Christine Cavanaugh: Voice actor behind the eponymous pig in ‘Babe’ and the worrisome toddler Chuckie in ‘Rugrats’

On the big screen, Cavanaugh – who was adept at voicing male characters – was best known for bringing to life the sheep-pig Babe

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The Independent Online

Many big-name actors have a lucrative second string to their bow by providing voices for animated films and television series, but Christine Cavanaugh was one of a small group in Hollywood who made a career out of lending their vocal talents to such productions.

“There’s a freedom to voice-over acting,” she said in 2000. “I can do things I could never do on camera. I can be elderly or I can be a baby... or animals. It’s wonderful.”

On the big screen, Cavanaugh – who was adept at voicing male characters – was best known for bringing to life the pig who wanted to be a sheepdog in Babe (1995), based on Dick King-Smith’s 1983 novel The Sheep-Pig. The film took more than $254m at the box office worldwide.

Cavanaugh even inhabited the character away from the studios when she arrived on the red carpet at the 1996 Academy Awards carrying a pink, pig-shaped, bejewelled Judith Leiber handbag. However, she pulled out of voicing the character in the sequel Babe: Pig in the City (1998) when contract negotiations broke down.

The success of Babe came in the middle of Cavanaugh’s run (1991-2002) voicing the cowardly toddler Chuckie Finster in the Nickelodeon television series Rugrats and the film spin-offs The Rugrats Movie (1998) and Rugrats in Paris (2000), as well as TV specials and video games. She loved the wonderment and imagination in such animations and said of Chuckie: “He’s easy to do because he’s like me. Chuckie and I worry about things – and there’s a lot to be worried about.”

However, Cavanaugh’s career was short. In 2001, at the age of 38, she turned her back on Hollywood, returned to her native Utah to be closer to her family and retired from acting two years later.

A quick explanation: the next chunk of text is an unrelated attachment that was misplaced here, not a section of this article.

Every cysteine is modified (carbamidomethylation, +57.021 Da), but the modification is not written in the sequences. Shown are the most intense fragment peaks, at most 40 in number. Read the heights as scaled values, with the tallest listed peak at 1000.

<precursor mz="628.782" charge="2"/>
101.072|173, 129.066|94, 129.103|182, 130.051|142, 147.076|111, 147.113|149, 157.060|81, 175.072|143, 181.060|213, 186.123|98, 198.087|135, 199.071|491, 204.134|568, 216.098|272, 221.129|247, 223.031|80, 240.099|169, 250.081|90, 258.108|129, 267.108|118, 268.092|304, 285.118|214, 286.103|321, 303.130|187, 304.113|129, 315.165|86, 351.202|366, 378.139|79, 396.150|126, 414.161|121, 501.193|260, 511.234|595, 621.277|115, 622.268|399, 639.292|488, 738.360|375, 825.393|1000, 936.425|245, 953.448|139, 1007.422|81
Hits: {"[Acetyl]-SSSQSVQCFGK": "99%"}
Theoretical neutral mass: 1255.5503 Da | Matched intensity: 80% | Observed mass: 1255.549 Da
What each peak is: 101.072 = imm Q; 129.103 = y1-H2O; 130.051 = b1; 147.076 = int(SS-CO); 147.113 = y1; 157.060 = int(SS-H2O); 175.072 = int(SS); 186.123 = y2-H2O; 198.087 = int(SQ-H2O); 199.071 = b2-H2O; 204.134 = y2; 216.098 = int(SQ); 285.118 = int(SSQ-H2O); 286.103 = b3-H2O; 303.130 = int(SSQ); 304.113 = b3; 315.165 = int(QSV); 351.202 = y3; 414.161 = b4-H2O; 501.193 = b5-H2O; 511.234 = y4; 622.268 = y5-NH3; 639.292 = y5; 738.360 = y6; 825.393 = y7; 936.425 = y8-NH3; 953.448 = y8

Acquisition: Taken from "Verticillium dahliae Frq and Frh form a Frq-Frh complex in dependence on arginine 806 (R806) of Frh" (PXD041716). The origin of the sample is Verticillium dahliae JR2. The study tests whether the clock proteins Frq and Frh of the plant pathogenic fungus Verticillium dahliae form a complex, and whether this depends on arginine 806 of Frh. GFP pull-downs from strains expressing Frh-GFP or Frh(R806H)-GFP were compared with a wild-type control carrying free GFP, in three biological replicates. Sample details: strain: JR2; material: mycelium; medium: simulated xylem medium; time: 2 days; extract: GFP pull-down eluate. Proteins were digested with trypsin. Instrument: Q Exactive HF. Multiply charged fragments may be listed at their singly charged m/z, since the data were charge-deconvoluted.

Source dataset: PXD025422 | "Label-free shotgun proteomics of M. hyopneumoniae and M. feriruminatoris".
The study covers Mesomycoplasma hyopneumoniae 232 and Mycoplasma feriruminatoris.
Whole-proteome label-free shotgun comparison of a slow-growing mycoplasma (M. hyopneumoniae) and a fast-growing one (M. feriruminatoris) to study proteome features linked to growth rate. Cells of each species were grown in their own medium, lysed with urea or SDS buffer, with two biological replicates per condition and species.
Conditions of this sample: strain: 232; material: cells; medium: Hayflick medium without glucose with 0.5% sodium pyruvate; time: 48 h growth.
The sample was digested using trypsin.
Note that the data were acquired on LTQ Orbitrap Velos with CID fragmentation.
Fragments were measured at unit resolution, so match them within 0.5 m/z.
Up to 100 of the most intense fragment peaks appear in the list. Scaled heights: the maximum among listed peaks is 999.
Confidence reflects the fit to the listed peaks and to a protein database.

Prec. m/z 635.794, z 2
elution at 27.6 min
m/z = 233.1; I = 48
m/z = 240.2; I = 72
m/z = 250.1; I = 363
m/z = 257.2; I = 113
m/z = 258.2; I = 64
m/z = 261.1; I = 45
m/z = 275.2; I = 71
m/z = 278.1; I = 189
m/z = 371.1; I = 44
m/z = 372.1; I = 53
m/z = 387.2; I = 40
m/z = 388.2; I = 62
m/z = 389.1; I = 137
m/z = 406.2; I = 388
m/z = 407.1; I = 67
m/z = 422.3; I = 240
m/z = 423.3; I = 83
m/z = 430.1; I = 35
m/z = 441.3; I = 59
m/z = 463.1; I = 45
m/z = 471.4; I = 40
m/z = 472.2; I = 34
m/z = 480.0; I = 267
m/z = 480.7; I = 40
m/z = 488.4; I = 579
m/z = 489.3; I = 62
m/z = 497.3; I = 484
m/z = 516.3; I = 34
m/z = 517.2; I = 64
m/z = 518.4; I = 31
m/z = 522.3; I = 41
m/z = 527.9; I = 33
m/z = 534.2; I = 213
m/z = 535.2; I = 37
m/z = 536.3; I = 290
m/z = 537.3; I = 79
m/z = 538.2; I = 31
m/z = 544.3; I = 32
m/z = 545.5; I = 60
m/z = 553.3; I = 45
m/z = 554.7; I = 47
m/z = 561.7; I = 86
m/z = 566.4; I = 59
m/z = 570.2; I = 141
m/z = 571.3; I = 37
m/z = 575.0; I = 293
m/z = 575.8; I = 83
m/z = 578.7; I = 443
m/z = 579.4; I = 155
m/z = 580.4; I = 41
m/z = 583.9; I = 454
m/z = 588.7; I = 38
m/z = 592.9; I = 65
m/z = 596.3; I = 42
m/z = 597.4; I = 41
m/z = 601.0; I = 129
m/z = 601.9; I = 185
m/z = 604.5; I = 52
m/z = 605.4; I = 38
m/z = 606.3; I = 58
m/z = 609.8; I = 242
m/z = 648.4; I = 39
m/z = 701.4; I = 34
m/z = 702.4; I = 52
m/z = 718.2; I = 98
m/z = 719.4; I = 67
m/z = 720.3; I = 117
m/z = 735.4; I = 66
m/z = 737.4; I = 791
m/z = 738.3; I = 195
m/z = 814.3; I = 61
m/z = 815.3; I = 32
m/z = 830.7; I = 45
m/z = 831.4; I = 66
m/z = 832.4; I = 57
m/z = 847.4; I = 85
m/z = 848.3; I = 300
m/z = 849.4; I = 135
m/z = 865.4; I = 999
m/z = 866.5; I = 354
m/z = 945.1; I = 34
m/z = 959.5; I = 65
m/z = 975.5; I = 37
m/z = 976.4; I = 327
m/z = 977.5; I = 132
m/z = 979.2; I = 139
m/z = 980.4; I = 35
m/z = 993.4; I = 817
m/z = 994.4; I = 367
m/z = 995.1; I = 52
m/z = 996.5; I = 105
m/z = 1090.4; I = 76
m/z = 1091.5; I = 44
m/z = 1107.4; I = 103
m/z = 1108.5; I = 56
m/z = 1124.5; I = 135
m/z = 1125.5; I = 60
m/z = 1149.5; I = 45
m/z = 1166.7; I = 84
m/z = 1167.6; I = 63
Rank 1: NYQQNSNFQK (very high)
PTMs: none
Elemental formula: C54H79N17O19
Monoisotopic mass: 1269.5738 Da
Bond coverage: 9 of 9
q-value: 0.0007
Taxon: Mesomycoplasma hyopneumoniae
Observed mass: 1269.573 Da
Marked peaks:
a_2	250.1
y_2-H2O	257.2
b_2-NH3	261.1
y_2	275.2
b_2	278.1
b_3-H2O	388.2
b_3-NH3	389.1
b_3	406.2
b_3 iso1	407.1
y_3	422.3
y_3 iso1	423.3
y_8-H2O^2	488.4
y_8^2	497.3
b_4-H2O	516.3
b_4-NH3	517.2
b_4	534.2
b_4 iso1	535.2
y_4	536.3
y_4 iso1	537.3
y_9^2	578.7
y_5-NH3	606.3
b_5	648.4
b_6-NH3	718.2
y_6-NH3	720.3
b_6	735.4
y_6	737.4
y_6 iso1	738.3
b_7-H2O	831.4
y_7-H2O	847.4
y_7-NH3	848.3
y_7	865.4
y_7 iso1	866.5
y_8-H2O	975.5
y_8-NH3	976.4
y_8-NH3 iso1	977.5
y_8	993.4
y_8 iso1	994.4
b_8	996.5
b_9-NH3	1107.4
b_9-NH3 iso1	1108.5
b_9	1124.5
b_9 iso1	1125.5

Nancy Cartwright, of Bart Simpson fame, took over her Rugrats role, saying: “To try to duplicate the vocal stylings, the nuances and the ‘vocal gymnastics’ that Christine Cavanaugh created with Chuckie’s voice has presented me with the most challenging job of my entire career.”

Cavanaugh was born Christine Sandberg in Utah, the daughter of Waldo and Rheta (née Mason), but after living in the care of a family member, she moved in with Kirt and Linda Johnson when she was 15 – and treated them as her parents for the rest of her life.

On leaving Layton High School in 1981, she studied at Utah State University and the University of Hawaii, where she met Kevin Cavanaugh. The couple married in 1985 but divorced three years later.

Cavanaugh moved to California and acted in local theatre productions. Her first screen work was voicing the title character in the English-language version of a Polish-Swedish film, David and the Magic Pearl (1988, titled David & Sandy internationally).

Several acting roles in front of camera followed, including one-off parts in the sitcoms Cheers (1990) and Empty Nest (1991), but Cavanaugh’s big break came when she voiced Gosalyn Mallard (1991-92), the hero’s adopted daughter, in the Disney animated series Darkwing Duck.

On the back of this and Rugrats, she concentrated on voice work and was heard as Bunnie Rabbot in Sonic the Hedgehog (1993-94), Marty Sherman in The Critic (1994-95), Wizzer and Dumpling in 101 Dalmatians: The Series (1997-98) and various characters (1999-2000) in The Powerpuff Girls.

One of her longest runs was as the genius boy scientist of the title in Dexter’s Laboratory (1996-2003). It won her a 2000 Annie Award for Outstanding Individual Achievement for Voice Acting by a Female Performer in an Animated Television Production.

Cavanaugh was also heard as Birdie in six Wacky Adventures of Ronald McDonald videos (1998-2003) and as an announcer for the Disney Channel between 1988 and 1994.

Her other front-of-camera roles included parts in the film Jerry Maguire (1996) and one-offs in the television series The X Files, Everybody Loves Raymond (both 1997) and ER (2000).

After returning to Utah, Cavanaugh led a simple life, which included reading, writing and hiking. The cause of her death, at the age of 51, was unclear, with the results of an autopsy expected to take up to eight weeks. She is survived by Kirt Johnson, her sister Deionn, brother Kirtis and six half-siblings. 

Christine Josephine Sandberg (Christine Cavanaugh), actress: born Layton, Utah 16 August 1963; married 1985 Kevin Cavanaugh (divorced 1988); died Cedar City, Utah 22 December 2014.